For Some, Being Gay Means Becoming a Refugee
By Rebecca Dixon
“My mom said, ‘I’m going to hand you into police.’ What that means is corrective rape. That I can’t see my family anymore. I have received so many death threats. And now I’m facing seven years to life imprisonment simply because of the work I’m doing—and because of my sexual orientation.”
That’s Clare Byarugaba, a prominent LGBT rights activist in Uganda, describing the dangers she faces on a daily basis.
According to the International Lesbian, Gay, Bisexual, Trans and Intersex Association, seventy-seven countries consider sexual activity by LGBTI people to be a criminal offense. More than half are in Africa. And now several other countries are moving to outlaw, or stiffen penalties against, same-sex relations.
Byarugaba, who will speak at the 2014 Human Rights First Summit, has both suffered and witnessed horrible persecution. She once saw a mob attack a transgender woman and undress her in a public place. Many anti-LGBT governments do little to stop such violence.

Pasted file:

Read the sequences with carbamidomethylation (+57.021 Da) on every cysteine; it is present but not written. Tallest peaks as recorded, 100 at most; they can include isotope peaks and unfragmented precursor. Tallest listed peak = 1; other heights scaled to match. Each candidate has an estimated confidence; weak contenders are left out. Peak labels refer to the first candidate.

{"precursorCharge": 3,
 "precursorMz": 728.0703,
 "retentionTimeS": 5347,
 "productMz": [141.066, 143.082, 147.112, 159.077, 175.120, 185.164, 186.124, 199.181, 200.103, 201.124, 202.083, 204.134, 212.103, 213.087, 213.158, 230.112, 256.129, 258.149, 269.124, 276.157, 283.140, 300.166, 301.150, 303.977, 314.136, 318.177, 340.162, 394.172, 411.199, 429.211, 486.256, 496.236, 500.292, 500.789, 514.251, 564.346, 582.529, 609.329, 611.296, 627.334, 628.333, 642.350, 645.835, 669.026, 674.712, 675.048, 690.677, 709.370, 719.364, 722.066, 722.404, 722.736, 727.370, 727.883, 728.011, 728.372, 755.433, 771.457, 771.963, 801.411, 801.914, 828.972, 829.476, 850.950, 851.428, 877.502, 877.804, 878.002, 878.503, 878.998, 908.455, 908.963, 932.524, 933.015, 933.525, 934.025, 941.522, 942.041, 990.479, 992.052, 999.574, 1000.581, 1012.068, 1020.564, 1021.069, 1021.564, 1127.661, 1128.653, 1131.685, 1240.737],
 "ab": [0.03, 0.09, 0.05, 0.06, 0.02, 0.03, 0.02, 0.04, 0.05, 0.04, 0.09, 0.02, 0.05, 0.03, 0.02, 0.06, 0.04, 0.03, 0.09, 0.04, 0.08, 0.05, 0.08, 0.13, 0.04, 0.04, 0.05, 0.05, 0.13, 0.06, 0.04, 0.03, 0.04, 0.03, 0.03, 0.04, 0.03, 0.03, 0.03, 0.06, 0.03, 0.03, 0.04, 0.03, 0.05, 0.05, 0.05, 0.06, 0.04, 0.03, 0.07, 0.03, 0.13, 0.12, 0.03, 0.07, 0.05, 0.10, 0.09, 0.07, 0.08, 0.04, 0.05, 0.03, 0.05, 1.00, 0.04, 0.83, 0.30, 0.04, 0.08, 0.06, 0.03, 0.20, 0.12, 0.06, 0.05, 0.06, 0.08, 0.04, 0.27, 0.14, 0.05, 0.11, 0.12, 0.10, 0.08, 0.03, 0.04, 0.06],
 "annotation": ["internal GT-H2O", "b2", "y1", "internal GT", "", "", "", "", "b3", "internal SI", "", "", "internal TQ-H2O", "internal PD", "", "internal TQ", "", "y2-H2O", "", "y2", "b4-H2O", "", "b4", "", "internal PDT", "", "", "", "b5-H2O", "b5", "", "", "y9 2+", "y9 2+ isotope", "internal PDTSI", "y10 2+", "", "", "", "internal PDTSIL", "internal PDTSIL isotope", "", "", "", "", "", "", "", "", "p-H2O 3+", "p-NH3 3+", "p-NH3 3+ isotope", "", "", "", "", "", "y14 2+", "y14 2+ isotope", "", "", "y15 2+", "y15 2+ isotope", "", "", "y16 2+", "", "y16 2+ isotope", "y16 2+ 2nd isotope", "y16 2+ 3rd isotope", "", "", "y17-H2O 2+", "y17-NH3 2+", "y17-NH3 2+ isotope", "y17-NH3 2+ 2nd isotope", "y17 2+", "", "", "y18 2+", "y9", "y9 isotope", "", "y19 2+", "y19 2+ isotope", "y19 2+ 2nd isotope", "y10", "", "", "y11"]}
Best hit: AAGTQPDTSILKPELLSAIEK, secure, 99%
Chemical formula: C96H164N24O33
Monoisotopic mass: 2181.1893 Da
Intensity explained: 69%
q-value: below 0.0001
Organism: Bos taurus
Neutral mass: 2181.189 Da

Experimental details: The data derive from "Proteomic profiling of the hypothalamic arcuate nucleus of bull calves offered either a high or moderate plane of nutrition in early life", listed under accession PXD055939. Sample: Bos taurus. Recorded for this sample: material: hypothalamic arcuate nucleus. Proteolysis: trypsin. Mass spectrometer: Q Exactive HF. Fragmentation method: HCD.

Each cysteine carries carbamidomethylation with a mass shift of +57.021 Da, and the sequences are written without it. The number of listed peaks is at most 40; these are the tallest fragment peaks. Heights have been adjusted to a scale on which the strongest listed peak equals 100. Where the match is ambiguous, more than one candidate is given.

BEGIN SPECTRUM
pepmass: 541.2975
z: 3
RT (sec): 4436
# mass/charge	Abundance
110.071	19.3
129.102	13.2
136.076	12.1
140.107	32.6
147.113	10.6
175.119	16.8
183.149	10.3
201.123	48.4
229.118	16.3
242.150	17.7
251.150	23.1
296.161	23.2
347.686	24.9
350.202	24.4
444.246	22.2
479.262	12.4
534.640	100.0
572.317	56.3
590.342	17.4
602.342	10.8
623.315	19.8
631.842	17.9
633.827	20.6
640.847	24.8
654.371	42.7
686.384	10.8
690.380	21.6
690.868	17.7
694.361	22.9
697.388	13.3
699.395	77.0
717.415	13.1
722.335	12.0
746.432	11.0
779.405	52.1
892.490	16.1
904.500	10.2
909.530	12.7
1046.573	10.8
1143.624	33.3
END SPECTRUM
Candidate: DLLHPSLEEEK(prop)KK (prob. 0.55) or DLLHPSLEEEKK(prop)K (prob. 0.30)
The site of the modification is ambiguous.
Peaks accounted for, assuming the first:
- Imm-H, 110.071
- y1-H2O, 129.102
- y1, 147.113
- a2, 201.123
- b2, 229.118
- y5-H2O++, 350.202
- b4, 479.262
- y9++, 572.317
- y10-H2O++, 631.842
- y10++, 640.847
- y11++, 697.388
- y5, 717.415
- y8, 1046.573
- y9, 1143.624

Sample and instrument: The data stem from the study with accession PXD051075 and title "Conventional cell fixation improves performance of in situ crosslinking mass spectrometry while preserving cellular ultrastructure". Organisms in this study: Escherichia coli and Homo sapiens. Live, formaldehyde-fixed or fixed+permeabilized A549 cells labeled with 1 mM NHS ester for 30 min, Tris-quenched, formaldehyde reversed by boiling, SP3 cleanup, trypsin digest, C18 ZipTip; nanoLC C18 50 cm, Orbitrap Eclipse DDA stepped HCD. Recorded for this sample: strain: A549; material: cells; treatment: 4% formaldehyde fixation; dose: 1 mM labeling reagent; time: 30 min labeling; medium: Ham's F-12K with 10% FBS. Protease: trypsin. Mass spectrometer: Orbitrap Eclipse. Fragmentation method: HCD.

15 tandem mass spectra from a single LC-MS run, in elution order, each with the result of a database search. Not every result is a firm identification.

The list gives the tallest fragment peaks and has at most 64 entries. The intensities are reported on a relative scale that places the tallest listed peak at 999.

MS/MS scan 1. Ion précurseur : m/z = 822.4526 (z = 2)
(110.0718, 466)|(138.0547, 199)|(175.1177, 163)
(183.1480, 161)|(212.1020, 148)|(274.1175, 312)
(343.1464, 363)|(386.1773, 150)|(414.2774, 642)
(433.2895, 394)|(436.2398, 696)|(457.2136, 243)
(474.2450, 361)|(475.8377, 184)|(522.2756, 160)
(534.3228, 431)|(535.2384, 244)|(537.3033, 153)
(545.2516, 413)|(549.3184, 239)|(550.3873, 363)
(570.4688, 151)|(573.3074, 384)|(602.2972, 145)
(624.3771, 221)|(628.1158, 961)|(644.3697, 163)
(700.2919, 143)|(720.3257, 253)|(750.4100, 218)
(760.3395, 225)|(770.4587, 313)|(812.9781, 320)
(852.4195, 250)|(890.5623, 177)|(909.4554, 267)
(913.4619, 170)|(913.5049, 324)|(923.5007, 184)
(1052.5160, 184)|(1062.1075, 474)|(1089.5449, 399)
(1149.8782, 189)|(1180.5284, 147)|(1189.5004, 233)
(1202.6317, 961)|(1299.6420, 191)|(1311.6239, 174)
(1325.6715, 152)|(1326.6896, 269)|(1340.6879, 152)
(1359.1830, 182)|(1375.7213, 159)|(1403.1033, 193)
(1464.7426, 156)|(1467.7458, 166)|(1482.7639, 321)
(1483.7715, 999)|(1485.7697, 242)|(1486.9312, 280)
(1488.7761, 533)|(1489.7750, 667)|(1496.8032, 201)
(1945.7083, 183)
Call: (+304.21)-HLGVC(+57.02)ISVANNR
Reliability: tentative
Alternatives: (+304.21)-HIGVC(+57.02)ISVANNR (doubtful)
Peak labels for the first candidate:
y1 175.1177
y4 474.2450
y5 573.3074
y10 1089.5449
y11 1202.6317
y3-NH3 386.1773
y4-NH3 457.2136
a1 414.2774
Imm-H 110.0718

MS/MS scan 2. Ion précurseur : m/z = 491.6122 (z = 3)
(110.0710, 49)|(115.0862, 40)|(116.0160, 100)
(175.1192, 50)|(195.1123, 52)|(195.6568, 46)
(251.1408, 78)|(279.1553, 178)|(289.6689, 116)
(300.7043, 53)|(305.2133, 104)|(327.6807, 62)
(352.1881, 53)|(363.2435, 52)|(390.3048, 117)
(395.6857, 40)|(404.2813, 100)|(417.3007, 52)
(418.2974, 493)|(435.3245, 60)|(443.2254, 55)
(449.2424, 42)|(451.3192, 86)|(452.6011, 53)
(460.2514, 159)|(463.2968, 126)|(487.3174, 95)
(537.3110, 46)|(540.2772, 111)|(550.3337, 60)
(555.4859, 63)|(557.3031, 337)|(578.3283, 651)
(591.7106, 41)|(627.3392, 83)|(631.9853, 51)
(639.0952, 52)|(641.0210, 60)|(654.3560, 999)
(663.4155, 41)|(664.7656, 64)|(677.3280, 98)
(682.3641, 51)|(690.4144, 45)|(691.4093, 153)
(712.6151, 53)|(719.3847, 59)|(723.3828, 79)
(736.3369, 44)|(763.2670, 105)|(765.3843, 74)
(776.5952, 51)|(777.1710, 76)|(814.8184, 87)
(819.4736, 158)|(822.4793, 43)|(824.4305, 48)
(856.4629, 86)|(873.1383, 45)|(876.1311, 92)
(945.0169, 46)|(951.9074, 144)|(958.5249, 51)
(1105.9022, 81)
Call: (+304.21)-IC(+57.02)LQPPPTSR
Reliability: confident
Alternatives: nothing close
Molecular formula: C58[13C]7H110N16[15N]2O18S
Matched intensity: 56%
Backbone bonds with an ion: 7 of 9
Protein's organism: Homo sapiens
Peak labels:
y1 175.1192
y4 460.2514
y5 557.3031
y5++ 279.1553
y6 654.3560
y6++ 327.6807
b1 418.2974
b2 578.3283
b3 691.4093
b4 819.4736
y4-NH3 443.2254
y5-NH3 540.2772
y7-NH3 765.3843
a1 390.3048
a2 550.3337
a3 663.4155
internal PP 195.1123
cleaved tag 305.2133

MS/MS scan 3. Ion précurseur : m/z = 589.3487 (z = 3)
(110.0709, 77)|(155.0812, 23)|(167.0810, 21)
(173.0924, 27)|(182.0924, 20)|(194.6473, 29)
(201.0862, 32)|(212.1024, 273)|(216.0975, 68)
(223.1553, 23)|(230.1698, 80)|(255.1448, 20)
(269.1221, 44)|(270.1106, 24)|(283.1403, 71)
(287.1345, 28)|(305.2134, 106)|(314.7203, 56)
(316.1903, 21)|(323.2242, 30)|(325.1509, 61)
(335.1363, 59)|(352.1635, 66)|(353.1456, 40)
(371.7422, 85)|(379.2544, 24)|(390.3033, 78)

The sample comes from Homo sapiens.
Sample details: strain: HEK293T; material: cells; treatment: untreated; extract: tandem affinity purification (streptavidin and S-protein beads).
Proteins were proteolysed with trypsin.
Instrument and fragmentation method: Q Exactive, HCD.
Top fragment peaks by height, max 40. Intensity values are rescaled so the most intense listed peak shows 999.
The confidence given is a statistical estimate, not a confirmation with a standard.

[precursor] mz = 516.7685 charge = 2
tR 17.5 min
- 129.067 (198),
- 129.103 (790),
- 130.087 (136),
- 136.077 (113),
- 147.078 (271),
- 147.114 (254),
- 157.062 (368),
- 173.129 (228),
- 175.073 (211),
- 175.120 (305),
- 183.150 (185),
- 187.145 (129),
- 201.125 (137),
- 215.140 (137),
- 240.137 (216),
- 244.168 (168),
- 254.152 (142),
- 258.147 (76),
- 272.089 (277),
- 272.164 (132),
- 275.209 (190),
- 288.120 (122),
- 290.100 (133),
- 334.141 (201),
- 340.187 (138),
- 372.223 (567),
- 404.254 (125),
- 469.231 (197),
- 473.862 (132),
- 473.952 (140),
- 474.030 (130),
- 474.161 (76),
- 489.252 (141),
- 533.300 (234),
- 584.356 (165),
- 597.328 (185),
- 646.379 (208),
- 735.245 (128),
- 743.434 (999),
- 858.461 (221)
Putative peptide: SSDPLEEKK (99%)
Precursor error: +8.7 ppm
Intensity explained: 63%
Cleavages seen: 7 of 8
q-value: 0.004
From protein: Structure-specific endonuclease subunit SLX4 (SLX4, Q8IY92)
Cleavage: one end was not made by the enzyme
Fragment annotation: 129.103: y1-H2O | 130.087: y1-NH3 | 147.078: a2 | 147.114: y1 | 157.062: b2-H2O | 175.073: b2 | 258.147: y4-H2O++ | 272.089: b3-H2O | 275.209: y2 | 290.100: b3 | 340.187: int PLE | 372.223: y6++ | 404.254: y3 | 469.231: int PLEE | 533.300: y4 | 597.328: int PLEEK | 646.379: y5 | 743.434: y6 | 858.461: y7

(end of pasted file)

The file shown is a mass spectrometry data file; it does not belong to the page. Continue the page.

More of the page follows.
For LGBT activists such as Byarugaba and John Abdallah Wambere, coming out was not a personal choice but a headline in an anti-LGBT tabloid.
This persecution causes many LGBT people to flee their home countries and seek asylum abroad. After the Ugandan parliament signed draconian anti-LGBT legislation into law in February of 2014, Wambere made the difficult decision to seek asylum in the United States. Wambere received asylum protection, but many others have not been so lucky.
The United States attempted to discourage anti-LGBT legislation in Uganda by cutting aid, but Ugandan President Yoweri Museveni refuses to back down. While a Ugandan court recently struck down the Anti-Homosexuality Act based on procedural technicalities, Museveni is seeking to institute a new anti-gay law, which he presents under the guise of “protecting Ugandans” while not harming Uganda’s “Western friends.” The United States shouldn’t tolerate any law that harms the LGBT community and should consider LGBT rights when allotting foreign aid.
The brutal treatment of LGBT individuals is in no way unique to Uganda. From the spread of Russian-syle “anti-propaganda” laws, to India and Nepal’s rollback on LGBT rights—the plight of LGBT people around the world seems to be deteriorating. To learn more about how the United States can respond to human rights abuses against LGBT people and to hear from prominent activists within the LGBT community, including Byarugaba, attend the panel “Progress and Backlash in the Global Struggle for LGBT Equality” at the 2014 Human Rights Summit on December 9th. Register here now.